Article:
Laughing Boy

The Drink

Rum remains the drink to warm, cool or restore a man. But don’t refer to Bacardi as Rum in my presence–it ain’t.


-From So Red the Nose (Caps are from the original. Back then it was ok to shout your cocktails.)

LaughingBoyI think I’m going to have to to rank these cocktails by potency at the end of this project. I mean, is it ok to call this drink strong when I’ve said the same about almost all the others? As it is right now, I feel like I risk sounding like the girl-who-cried -wolf-and-can’t-hold-her-liquor. Let’s just say that this is the only drink so far that resulted in me binge eating cottage cheese and hate-watching the Left Behind movies.

Anyways, Laughing Boy is a milestone in this project because it was the first to require a specialty liquor, where “specialty” is defined by me not finding it in the grocery store. I don’t when you last perused the rums there, but you’ll notice that nowadays, big-box rums are all made in the Caribbean. However, once upon a time, New England had its own fine rum-making tradition, which for unknown (to me) reasons, was lost to history. Luckily (for me) it’s beginning to make a comeback, so thanks to my grandfather for hauling some Three Crow from Maine across the country for me.

Our author makes his own feelings clear about the difference between Caribbean and New England rum: “Never make this drink with Bacardi, because Bacardi isn’t rum, it’s sugar brandy.” And I can see where he’s coming from. Having mostly drunk Captain Morgan myself, this definitely comes off much stronger and drier– none of this girly “spiced” stuff. Which isn’t a bad thing, at all. As a rum girl myself, I found that New England rum still packed a very flavorful punch.

Although The Laughing Boy may be the biggest departure thematically from its namesake so far. Why represent a book set in the Southwest with a (then) New England staple? It doesn’t make any sense from a literary standpoint, but it’s kind of perfect for me: first-generation native of the Southwest, with an extended family of proud New Englanders. And author Oliver La Farge’s trajectory was similar — born in New York, but moving, well, pretty much everywhere south of it.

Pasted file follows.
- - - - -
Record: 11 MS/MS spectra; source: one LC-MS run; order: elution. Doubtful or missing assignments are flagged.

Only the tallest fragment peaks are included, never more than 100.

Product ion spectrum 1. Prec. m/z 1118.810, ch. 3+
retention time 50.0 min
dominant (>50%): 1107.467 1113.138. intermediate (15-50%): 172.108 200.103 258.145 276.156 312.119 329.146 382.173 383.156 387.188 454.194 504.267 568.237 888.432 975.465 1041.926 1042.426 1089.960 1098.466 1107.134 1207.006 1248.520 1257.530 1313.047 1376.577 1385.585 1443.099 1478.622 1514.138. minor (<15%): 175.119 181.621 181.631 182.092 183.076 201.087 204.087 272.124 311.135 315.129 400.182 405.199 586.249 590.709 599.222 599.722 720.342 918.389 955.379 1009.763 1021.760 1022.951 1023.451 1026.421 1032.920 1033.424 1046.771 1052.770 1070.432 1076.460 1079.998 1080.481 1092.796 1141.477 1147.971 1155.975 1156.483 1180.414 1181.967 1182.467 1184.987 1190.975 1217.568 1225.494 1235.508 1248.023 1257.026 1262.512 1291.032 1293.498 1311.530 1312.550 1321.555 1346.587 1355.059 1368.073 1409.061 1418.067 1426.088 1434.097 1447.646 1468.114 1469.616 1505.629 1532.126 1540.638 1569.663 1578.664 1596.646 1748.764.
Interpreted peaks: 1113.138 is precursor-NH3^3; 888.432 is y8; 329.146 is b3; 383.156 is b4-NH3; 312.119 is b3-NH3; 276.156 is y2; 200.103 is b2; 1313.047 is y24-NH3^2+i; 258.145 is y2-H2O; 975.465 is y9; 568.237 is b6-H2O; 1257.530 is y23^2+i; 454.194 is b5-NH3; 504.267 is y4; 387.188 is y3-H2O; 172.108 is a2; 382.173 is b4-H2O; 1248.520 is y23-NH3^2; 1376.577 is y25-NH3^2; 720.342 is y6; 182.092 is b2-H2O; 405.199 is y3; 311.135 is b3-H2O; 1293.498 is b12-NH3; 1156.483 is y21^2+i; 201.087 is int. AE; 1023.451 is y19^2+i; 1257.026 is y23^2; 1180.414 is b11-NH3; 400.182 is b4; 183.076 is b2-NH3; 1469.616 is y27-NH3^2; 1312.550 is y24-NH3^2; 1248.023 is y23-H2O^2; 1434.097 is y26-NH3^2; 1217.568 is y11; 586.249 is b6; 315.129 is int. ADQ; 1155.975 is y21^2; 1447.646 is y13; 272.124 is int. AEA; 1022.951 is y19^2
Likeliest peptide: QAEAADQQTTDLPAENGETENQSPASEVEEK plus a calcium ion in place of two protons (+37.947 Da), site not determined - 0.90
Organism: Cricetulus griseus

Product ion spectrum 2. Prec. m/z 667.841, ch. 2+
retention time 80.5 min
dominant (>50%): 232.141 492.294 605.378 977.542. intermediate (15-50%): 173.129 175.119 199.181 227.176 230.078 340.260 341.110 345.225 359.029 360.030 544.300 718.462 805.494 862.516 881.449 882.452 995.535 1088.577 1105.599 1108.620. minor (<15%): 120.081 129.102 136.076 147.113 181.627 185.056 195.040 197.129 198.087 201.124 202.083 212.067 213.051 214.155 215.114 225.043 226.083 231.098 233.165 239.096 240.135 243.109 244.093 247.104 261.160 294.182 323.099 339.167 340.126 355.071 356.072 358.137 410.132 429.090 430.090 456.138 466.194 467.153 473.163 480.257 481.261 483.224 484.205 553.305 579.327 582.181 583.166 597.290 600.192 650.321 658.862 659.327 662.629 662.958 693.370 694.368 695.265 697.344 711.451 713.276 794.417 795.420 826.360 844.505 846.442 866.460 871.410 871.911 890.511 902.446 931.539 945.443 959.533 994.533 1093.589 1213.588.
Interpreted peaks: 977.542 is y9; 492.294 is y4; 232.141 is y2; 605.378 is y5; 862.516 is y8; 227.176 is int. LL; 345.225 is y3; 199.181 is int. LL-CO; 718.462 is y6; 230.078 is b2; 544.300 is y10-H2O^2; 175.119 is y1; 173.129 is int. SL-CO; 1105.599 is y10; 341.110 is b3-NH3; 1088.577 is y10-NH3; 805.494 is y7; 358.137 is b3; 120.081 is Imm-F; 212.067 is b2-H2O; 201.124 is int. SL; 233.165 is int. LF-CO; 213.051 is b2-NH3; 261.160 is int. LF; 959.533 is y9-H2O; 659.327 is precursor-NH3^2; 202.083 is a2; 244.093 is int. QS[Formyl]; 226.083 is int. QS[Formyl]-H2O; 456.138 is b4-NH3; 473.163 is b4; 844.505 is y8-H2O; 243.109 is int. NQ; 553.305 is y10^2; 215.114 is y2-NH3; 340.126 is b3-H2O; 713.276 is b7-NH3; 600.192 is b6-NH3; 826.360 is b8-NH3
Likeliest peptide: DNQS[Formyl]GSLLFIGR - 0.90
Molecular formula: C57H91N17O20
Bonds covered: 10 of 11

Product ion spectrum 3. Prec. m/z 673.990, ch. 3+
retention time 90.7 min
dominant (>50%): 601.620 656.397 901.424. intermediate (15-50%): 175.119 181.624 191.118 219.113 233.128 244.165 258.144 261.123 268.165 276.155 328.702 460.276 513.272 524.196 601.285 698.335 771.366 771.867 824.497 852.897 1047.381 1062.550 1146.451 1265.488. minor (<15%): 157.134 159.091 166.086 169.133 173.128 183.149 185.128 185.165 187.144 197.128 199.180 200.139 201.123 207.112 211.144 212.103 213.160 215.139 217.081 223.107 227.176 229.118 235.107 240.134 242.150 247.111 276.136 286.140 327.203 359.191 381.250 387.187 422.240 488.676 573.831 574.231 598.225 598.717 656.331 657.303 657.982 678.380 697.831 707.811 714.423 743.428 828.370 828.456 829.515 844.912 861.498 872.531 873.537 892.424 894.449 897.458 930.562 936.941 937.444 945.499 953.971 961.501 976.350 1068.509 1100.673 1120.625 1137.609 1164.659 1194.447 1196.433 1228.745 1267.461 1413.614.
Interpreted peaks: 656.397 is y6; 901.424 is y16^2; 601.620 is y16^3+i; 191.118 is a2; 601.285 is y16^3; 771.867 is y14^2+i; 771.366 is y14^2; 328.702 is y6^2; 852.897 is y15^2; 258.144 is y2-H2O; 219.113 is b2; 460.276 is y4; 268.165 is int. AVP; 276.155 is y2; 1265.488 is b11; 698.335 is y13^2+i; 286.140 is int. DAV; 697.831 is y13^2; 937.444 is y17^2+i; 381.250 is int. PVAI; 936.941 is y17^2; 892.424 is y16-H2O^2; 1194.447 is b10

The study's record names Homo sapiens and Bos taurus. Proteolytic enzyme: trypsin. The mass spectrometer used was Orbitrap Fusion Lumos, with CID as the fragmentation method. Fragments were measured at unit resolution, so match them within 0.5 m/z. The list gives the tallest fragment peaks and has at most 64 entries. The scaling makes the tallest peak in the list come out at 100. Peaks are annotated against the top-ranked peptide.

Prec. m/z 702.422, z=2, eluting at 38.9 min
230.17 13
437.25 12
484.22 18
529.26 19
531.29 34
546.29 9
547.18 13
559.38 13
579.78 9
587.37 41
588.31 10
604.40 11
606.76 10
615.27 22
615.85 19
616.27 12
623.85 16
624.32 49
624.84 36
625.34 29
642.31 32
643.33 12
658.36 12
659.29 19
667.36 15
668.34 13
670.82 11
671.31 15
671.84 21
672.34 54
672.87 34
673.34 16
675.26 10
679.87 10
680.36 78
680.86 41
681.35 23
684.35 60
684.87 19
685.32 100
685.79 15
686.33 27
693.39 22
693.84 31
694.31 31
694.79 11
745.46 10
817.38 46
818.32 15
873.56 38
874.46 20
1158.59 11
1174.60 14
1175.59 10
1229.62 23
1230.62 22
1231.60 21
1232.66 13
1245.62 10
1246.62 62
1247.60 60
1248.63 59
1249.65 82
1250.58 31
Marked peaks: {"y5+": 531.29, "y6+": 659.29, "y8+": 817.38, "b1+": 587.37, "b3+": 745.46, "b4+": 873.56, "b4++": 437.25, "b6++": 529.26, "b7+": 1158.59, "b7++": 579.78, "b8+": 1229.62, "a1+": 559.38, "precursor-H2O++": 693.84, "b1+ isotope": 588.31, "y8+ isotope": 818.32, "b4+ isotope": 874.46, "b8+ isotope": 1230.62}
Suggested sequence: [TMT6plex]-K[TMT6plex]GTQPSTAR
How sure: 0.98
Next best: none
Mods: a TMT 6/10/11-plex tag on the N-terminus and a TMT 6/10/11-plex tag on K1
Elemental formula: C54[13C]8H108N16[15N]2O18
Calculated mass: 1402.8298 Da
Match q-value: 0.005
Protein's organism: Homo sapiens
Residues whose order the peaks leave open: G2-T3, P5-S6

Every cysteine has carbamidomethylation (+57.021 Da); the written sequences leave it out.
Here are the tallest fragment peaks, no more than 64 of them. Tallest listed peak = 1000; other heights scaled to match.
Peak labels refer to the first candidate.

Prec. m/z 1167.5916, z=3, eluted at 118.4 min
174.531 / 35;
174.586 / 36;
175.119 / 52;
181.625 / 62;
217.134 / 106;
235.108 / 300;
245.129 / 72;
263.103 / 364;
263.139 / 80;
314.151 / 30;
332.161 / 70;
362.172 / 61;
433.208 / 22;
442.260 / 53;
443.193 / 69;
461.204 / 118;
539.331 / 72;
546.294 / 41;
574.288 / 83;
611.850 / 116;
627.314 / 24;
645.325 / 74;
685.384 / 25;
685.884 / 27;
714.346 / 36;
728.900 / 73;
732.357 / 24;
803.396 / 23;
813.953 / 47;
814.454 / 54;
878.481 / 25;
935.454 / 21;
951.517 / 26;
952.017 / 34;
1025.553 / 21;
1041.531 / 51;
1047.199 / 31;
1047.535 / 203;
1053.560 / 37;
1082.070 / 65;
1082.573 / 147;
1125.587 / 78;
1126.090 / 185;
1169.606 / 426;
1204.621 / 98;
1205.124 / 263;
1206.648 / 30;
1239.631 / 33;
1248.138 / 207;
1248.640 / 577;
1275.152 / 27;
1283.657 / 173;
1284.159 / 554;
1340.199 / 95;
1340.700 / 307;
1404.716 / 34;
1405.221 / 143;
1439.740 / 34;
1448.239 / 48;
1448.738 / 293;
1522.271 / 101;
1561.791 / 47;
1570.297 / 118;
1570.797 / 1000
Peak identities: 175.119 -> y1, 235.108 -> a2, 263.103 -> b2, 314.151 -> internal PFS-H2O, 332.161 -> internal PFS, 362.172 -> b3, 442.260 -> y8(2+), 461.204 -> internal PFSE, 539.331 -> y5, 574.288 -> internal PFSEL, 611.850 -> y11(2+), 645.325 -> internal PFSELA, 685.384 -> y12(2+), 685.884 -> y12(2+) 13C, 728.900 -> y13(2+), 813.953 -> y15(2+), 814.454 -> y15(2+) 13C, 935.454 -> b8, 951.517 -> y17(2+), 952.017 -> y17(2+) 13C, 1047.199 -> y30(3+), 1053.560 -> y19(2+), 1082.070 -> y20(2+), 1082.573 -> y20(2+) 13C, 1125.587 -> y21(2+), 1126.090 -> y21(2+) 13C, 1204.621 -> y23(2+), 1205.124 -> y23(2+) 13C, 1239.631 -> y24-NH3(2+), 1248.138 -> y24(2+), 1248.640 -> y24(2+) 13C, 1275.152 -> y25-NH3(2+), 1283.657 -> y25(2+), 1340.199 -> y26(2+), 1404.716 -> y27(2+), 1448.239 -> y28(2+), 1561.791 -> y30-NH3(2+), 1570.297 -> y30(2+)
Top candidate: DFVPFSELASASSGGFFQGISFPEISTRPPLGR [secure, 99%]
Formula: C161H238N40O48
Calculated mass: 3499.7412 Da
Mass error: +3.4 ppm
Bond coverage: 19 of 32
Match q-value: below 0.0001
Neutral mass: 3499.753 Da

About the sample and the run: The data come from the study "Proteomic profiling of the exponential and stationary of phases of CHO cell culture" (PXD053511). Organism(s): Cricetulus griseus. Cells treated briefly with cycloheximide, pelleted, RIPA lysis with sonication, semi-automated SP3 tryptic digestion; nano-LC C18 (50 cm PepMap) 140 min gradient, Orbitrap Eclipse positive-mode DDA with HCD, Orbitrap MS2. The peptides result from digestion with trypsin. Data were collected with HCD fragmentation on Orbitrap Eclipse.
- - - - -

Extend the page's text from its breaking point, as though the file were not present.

The Book


This story is meant neither to instruct nor to prove a point, but to amuse. The hostility with which certain of the characters in it view Americans and the American system is theirs, arising from the plot. The picture is frankly one-sided. It is also entirely possible. –O. La F. New Orleans, 1920

-from the introduction to Laughing Boy

L0014328 Portrait of 'A medicine man, Navajo'One of my favorite parts of this project is the unique joy of picking up a book with zero expectations. Normally, I have dozens of influential voices when I chose a something to read: genre, cover art, reviews, author’s past work, who is recommending it, and why. With selections from So Red the Nose, all I know is the time period it was written in. Over the past three months I’ve delved into writing that was confusing, frustrating, hilarious, delightful, boring, and life-changing.

But with Oliver La Farge’s Laughing Boy, I did have one preconceived feeling — dread. I came to it knowing both the book’s subject matter (Navajos in 1915) and So Red the Nose’s terrible track record when it came to people of color. Add to that SRTN’s light-hearted synopsis of the book (Princess Giggle Water? Really??), and my hopes were not high. At best, it would be a bunch of barf-inducing noble savage stereotypes. At worst, well…

So imagine my shock when Laughing Boy turned out to be full of well-rounded characters, nuanced culture insight, and a sympathetic portrayal of the culture conflicts of the time period. And I had almost lost my faith in you, 1920s.